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Martin v. Sanders

December 2, 2005

RONALD S. MARTIN REG. #16820-057 PETITIONER
v.
LINDA SANDERS RESPONDENT



On October 6th, the report and recommendations by the Magistrate Judge that the petition for habeas corpus relief be denied was filed. When the 14-day period*fn1 expired without objections being filed, the Court reviewed the record and adopted the recommendation by order and judgment on October 27th. Mail consisting of the order and judgment for petitioner was returned on November 8th due to the inmate not being at the FCI Forrest City, Arkansas.

Petitioner filed a notice of change of address on November 10th and a copy of the October 27th filings were mailed to him at the new address. He filed a supplemental addendum to his habeas corpus petition on November 18th.

On November 28th, petitioner filed objections to the October 6th recommended disposition with a request for reconsideration on the grounds that he was placed in transit from FCI Forrest City on September 9th and arrived at FCI Bennettsville, South Carolina on November 3rd and so did not learn of or have an opportunity to file timely objections. The Court agrees that the timing of petitioner's almost 2-month transfer process prevented him from receiving the recommended disposition and filing objections. Thus, the Court will consider his objections now.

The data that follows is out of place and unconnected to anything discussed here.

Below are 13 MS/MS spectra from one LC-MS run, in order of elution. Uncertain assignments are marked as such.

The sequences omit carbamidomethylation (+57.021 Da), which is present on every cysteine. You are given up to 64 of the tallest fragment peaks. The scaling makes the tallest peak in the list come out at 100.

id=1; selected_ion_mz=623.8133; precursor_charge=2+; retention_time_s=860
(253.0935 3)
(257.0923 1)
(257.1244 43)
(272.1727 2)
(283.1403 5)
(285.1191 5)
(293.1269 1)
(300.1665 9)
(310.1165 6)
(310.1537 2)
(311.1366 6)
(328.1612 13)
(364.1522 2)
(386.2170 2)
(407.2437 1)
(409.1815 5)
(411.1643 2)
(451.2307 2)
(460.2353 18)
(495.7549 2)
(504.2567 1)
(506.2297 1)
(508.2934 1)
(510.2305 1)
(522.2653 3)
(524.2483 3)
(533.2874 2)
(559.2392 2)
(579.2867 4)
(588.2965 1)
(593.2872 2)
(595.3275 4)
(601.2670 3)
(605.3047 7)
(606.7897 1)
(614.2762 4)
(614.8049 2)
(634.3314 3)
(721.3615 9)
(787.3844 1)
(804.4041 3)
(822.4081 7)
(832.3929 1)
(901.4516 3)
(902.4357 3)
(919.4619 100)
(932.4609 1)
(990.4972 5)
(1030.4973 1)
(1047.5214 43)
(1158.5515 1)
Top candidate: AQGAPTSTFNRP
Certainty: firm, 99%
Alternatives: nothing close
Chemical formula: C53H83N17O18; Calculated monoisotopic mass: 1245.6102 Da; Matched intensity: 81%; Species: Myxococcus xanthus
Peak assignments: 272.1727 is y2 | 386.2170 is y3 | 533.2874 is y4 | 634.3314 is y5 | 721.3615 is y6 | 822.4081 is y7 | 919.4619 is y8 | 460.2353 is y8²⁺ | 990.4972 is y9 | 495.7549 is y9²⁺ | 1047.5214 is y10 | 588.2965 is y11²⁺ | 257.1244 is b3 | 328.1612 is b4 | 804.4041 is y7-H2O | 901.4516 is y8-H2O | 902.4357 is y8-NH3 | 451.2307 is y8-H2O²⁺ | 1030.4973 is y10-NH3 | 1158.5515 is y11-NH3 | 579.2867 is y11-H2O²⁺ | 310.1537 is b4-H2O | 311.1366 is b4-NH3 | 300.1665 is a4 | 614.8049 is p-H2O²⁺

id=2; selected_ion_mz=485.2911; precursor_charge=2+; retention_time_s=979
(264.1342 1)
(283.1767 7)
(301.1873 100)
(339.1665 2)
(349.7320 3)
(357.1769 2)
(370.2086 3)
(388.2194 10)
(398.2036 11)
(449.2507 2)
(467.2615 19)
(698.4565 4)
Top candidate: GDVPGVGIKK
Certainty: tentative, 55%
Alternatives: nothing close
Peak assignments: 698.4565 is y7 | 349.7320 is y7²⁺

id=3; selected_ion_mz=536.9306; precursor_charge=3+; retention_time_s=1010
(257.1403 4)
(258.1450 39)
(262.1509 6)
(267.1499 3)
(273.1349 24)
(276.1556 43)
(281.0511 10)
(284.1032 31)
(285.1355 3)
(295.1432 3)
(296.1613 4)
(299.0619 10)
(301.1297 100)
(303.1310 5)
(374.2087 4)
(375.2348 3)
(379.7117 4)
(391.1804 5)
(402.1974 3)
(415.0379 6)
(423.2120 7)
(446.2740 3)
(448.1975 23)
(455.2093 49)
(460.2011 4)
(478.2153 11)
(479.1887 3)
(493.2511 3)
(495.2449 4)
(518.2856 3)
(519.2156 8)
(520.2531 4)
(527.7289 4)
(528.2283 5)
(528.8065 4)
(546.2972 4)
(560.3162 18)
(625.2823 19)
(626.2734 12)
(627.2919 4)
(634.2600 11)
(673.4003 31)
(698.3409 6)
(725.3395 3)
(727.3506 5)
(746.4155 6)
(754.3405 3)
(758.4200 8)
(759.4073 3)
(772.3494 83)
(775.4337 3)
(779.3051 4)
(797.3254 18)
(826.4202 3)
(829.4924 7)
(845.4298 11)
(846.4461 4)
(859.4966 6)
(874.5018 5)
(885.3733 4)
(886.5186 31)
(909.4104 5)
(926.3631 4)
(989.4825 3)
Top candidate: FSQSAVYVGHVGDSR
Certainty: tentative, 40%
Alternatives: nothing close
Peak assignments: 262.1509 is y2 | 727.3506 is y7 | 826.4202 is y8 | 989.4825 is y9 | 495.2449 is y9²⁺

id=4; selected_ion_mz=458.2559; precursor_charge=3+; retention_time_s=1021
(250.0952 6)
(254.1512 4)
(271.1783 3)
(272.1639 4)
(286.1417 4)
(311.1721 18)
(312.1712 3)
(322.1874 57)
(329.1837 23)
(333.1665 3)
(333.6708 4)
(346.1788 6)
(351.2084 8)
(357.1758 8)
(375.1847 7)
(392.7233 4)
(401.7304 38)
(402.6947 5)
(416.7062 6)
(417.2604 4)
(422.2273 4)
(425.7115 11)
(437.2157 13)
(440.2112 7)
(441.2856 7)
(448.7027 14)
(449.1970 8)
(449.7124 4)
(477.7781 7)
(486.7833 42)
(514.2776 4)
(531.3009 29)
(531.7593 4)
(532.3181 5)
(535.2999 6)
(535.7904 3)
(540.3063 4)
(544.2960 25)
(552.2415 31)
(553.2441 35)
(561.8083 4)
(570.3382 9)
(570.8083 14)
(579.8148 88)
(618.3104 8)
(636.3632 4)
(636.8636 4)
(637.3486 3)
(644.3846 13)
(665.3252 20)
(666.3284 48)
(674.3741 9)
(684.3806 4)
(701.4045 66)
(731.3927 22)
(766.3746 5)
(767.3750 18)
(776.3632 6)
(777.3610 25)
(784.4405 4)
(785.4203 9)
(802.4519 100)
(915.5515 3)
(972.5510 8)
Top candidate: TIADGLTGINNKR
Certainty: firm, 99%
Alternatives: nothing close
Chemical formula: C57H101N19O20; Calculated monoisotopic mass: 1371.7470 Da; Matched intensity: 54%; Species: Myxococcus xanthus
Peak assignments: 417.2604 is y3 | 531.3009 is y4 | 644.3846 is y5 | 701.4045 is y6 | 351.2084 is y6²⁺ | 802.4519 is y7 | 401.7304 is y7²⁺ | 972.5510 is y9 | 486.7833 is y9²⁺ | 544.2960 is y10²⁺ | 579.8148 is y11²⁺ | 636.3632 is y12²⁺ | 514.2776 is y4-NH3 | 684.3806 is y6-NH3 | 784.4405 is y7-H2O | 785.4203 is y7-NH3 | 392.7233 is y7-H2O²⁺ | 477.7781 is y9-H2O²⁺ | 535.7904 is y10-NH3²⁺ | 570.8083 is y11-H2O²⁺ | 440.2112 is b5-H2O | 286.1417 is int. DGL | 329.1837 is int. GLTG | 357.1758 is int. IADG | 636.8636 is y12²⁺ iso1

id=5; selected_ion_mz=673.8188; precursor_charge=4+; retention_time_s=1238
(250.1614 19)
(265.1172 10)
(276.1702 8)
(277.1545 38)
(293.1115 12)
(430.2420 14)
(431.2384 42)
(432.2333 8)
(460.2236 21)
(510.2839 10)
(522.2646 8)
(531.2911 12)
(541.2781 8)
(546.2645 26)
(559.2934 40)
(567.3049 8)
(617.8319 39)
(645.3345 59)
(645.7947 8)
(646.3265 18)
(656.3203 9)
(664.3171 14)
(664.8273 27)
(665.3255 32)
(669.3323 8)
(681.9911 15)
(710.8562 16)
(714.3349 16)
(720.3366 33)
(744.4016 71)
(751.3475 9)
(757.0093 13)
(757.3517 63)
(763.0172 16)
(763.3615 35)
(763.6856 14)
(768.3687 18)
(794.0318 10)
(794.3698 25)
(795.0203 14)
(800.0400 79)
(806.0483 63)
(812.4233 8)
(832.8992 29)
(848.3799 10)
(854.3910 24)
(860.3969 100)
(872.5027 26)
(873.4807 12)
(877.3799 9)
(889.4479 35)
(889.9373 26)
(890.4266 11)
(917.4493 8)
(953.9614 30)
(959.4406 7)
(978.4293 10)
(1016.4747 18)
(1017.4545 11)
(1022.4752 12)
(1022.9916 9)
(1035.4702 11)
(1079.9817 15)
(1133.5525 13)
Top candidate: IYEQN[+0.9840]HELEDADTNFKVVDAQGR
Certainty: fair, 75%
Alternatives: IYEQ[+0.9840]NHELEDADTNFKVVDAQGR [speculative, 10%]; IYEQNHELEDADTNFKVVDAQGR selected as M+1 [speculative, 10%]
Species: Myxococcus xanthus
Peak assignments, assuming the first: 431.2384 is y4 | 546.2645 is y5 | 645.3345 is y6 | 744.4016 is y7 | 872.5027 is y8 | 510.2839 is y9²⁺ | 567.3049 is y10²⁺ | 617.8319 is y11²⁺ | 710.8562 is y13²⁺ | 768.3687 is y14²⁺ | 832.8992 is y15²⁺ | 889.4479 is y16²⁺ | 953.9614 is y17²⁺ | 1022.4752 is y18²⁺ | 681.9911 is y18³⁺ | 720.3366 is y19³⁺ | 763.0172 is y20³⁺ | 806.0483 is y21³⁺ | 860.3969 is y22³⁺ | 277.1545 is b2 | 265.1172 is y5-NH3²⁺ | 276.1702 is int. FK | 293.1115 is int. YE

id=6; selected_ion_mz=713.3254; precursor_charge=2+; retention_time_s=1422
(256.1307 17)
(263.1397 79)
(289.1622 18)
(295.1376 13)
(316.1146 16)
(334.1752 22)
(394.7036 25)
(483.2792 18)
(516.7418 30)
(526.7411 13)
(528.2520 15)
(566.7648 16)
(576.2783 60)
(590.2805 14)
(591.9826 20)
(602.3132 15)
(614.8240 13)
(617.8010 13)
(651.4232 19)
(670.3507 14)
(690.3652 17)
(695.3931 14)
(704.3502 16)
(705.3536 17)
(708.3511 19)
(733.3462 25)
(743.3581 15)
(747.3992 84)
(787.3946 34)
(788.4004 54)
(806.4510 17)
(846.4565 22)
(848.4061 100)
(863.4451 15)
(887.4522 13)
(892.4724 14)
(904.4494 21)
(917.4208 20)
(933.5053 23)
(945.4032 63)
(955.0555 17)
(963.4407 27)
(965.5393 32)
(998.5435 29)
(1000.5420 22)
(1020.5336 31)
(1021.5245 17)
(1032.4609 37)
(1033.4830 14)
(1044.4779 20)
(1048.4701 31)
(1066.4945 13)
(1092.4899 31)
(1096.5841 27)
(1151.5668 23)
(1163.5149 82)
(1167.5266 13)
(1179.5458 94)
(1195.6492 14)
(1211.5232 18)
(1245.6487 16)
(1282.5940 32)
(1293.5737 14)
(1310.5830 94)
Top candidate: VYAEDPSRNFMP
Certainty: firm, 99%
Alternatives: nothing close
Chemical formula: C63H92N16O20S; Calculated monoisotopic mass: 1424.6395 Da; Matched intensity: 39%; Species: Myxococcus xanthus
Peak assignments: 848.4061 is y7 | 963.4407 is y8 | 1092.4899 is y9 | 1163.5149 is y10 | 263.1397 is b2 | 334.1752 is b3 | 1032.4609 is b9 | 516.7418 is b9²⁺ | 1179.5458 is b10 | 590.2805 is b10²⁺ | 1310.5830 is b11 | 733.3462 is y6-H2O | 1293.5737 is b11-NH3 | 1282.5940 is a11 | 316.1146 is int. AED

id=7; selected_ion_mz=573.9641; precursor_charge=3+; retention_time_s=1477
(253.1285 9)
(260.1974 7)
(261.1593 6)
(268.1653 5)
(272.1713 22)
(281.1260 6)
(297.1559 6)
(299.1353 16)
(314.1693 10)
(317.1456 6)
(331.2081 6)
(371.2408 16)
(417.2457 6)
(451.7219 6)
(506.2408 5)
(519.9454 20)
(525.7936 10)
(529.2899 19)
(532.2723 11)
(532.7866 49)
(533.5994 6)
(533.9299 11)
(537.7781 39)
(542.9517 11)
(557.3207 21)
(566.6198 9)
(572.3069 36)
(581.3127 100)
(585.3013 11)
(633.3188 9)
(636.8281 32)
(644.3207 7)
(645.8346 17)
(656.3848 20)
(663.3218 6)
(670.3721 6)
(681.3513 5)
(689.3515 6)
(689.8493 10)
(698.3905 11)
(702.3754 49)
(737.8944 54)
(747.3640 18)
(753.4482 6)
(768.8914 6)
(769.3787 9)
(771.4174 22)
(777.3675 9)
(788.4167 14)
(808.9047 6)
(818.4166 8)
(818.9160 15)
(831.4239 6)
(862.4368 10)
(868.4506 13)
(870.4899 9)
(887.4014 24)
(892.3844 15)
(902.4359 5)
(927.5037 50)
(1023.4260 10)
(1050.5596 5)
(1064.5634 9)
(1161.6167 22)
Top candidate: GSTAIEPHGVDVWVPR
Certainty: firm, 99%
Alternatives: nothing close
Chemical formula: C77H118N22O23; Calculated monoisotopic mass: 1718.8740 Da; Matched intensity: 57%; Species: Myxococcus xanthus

The Magistrate Judge, for purposes of the findings and recommendation, credited the petitioner's version of events as to the administrative remedies and declined to dismiss the petition based upon the alleged failure to exhaust his administrative remedies. He next addressed the claim that petitioner was denied due process and deprivation of his liberty interest. The Magistrate Judge found that the record reflected that all of the due process requirements were satisfied in this case and there was evidence to support the guilty verdict by the disciplinary board. For those reasons, he recommended that the habeas petition be dismissed and the relief requested denied.

Petitioner first argues that he did in fact exhaust all his remedies; however, as the recommended disposition did not deny relief on that basis, this argument is moot. He also argues as to the alleged falsity of some of the evidence and what he would have presented at a "proper" DHO hearing and discusses the exhibits he attaches to the objections.

The Court has once again reviewed the record, including petitioner's November 18th supplemental addendum and the November 28th objections, and finds that the October 27th order and judgment, as supplemented by this order, still remain in effect.

IT IS SO ...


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